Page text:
Matcha. It's bright green and makes its way into those radioactive-looking green tea frappuccinos. That may just be all you know about matcha, but tune in because there is a lot more to learn about the Japanese fine green tea powder.
Matcha is made from shade-grown young tea leaves. Several weeks prior to harvest, the tea leaves are covered to avoid any exposure to the sun. This slows down growth, turns the leaves a darker shade of green and stimulates the production of amino acids. Then, the leaves are harvested, and only the finest, greenest, unblemished leaves make the cut. They're laid out flat to dry, where they begin to crumble.
At this stage, the tea is known as tencha. The tencha is then de-veined, de-stemmed, and stone-ground to the fine, bright green, talc-like powder known as matcha. This process takes a while: 30 grams of matcha takes up to an hour to grind, which explains why matcha is generally more expensive than other forms of tea. There are also several grades, defined by factors like location of the tea bush, treatments before processing, stone-grinding and oxidation.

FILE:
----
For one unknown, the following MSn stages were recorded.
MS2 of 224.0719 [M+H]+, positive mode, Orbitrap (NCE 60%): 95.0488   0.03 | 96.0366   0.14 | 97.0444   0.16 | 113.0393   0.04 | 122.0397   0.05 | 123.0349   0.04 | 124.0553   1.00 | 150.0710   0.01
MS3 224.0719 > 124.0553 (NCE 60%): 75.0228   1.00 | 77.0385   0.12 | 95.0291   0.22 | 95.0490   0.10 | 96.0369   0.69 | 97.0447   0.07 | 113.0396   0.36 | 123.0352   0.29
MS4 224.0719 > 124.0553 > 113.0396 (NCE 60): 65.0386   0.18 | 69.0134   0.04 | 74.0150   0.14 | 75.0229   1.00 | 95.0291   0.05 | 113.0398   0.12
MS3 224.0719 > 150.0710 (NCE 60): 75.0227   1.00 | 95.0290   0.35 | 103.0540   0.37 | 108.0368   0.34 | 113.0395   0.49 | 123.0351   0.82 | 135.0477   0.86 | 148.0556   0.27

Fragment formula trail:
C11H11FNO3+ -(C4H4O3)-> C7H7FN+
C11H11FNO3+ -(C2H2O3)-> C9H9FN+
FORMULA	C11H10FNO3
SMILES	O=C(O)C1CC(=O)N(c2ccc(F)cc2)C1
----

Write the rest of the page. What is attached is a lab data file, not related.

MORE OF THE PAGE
Traditionally, there are two ways to prepare matcha: thick and thin teas. Matcha has also come to be used to flavor and dye foods like mochi, soba noodles, green tea ice cream and a variety of wagashi (Japanese confections).
Matcha also has numerous health benefits. Researchers have found that there are three times more antioxidants in matcha than in normal green tea. Matcha is also said to boost metabolism and help reduce cholesterol levels. Plus, it's delicious — earthy and slightly sweet. Bottoms up!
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